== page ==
Link | Posted on Oct 3, 2017 at 20:51 UTC as 4th comment | 1 reply

That's crazy! Some video editors and animators will be really happy.

Link | Posted on Sep 20, 2017 at 06:28 UTC as 1st comment
On article iPhone X vs. Samsung Note 8 (380 comments in total)
In reply to:

ArchiDeos: None of the above.. IMHO, Sony Xperia XZ Premium is my bet. A little bit of small in screen size, but I can live with that. More features and less $ to spent.

Wow, I hadn't seen the Xperia XZ Premium! What a feature packed phone! If I had to buy a new phone, I would definitely choose this one. All its features are great, and it can even take two (!) microSD cards. Awesome.

Link | Posted on Sep 18, 2017 at 07:23 UTC
In reply to:

kobakokh: Chinese (Shenzhen based) company Laowa now making absolutely amazing lenses in very good prices. Technology of make that lenses was implemented to that company from German and its work!

Right, they do make excellent lenses. I have their 12mm f/2.8, and really like it. I'm tempted by that 15mm too, but I don't have money to buy it at the moment.

Link | Posted on Aug 17, 2017 at 07:29 UTC

I always wanted to have a drone, but I feel like I could get in trouble too easily by using one. Some of the photos I've always wanted to take include using a drone on fairly narrow streets between tall buildings. Also, according to the rules set by Transport Canada, you're not supposed to fly drones in most of Vancouver, including on Granville Island:

https://www.tc.gc.ca/eng/civilaviation/opssvs/flying-drone-safely-legally.html

As sad as it is, I shouldn't get a drone because almost all the ways in which I'd be interested in using it are prohibited. I could probably get away with it, but not forever, and it would be pretty irresponsible (and that's coming from someone who will climb buildings to explore and come back at times to take photos).

Link | Posted on Aug 10, 2017 at 23:24 UTC as 26th comment
In reply to:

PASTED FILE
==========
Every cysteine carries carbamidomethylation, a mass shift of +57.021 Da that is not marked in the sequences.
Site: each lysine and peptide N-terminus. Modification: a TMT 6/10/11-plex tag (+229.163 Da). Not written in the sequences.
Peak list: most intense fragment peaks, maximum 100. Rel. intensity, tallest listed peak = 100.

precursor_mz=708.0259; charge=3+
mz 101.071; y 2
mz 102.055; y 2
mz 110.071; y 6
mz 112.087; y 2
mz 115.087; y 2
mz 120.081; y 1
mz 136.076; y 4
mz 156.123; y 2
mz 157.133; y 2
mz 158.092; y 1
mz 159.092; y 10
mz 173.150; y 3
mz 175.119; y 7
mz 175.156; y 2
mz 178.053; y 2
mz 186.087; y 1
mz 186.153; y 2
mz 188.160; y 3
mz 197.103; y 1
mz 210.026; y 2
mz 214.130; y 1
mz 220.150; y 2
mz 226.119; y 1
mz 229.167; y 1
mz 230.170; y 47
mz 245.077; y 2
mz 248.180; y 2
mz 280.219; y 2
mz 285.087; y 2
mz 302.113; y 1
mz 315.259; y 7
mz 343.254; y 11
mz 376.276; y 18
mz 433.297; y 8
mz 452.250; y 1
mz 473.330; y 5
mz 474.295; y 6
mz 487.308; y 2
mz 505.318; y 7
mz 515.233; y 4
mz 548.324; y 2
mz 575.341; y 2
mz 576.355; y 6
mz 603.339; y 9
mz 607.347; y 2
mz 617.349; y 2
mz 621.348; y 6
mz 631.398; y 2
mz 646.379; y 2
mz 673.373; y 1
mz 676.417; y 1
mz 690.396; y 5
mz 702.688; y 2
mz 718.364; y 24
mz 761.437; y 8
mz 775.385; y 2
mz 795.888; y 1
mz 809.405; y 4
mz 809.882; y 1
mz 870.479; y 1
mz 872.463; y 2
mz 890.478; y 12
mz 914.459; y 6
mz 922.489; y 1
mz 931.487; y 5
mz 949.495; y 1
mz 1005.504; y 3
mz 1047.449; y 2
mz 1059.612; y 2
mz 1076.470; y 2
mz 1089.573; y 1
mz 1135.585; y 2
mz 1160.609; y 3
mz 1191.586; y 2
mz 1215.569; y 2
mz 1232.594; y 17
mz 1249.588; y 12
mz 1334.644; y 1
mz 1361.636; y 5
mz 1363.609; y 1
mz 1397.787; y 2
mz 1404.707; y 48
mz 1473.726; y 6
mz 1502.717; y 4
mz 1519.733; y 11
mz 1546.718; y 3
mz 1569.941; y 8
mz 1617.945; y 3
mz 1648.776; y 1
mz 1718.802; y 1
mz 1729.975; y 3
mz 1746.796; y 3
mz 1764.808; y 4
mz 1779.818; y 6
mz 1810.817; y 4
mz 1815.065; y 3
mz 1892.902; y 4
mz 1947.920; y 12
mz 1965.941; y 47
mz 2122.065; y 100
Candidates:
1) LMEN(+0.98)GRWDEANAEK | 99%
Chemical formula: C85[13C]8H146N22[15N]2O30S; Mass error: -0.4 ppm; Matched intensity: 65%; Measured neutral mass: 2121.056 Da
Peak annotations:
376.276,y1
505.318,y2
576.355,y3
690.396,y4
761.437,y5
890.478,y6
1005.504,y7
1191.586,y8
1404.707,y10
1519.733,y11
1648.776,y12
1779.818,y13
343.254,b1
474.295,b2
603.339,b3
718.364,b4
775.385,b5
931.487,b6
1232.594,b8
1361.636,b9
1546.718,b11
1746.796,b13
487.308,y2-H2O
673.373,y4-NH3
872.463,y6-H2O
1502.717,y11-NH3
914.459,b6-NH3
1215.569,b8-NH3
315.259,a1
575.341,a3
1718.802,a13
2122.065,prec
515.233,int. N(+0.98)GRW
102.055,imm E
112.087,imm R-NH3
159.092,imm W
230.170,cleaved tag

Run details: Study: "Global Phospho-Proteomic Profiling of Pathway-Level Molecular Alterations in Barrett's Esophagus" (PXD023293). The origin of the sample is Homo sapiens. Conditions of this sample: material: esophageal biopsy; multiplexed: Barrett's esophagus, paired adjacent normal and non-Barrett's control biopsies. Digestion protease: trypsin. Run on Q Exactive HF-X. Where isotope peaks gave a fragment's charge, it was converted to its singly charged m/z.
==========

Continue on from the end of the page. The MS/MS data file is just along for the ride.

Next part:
Sergey Borachev: I can tell you the results are not going to be great. This adapter uses a lens or lenses to enlarge, rather than concentrate as done by Speed Booster, the image circle to provide a bigger image necessary to allow shifting. That means loss of quality and resolution. A very high quality lens will be necessary to minimise such loss.

The example, 12mm to 17mm, shows a 1.42 enlargement, which seems quite significant. There will be further image degradation, the amount depending on quality of the optics in the adapter. No magic here. I think there will be a corresponding decrease in light, ie possible a loss of a stop, which can further degrade the image.

It will be interesting to see how much you can gain from using this, instead of just taking the shot with that same 12mm lens and cropping.

🤔

Other lenses not designed to be shifted may have curvature of field, uneven resolution across the frame, CA and vignetting causing further magnified issues in quality.

Of course it'll work with other fully manual lenses (or lenses with aperture rings) from Canon or Nikon, but its intent is still to be used with the Laowa 12mm. Laowa might have tested it with other lenses out of curiosity (I know I would've), but the results might be a bit funky with other lenses. I personally wouldn't buy it for lenses other than the Laowa 12mm (which I have).

Link | Posted on Jul 14, 2017 at 06:01 UTC
In reply to:

Sergey Borachev: I can tell you the results are not going to be great. This adapter uses a lens or lenses to enlarge, rather than concentrate as done by Speed Booster, the image circle to provide a bigger image necessary to allow shifting. That means loss of quality and resolution. A very high quality lens will be necessary to minimise such loss.

The example, 12mm to 17mm, shows a 1.42 enlargement, which seems quite significant. There will be further image degradation, the amount depending on quality of the optics in the adapter. No magic here. I think there will be a corresponding decrease in light, ie possible a loss of a stop, which can further degrade the image.

It will be interesting to see how much you can gain from using this, instead of just taking the shot with that same 12mm lens and cropping.

🤔

Other lenses not designed to be shifted may have curvature of field, uneven resolution across the frame, CA and vignetting causing further magnified issues in quality.

The adapter is meant to be used with Laowa's 12mm f/2.8 lens, not with any other lens.

Link | Posted on Jul 12, 2017 at 08:37 UTC
In reply to:

Lutz - Luigi Gallerani: Interesting opition but I agree it's optical acrobatics.
You add Tilt a shift but you loose wide angle area with 1.5x multiplication,
So suppose you start from a superwide 14mm Nikkor ... you get a 20mm shift, and both canon and nikon have TS lens ... that also TILT not only shift.

After years of 28mm PC Lens and lot of Large Format camera, I am convinced that if you do not need a tilt, cropping a 18mm is much better and faster.

This adapter is only meant to be used with Laowa's 12mm f/2.8 lens, and has a teleconversion factor of 1.4, not 1.5. So the intended combination gives a 17mm f/4 shift lens.

I used to use a Tamron 15-30 with a Kipon Tilt-Shift adapter on a Sony A6000, but once I switched to full-frame, it wasn't worth it anymore. Decent solution if using an APS-C sensor, thought.

Link | Posted on Jul 12, 2017 at 08:33 UTC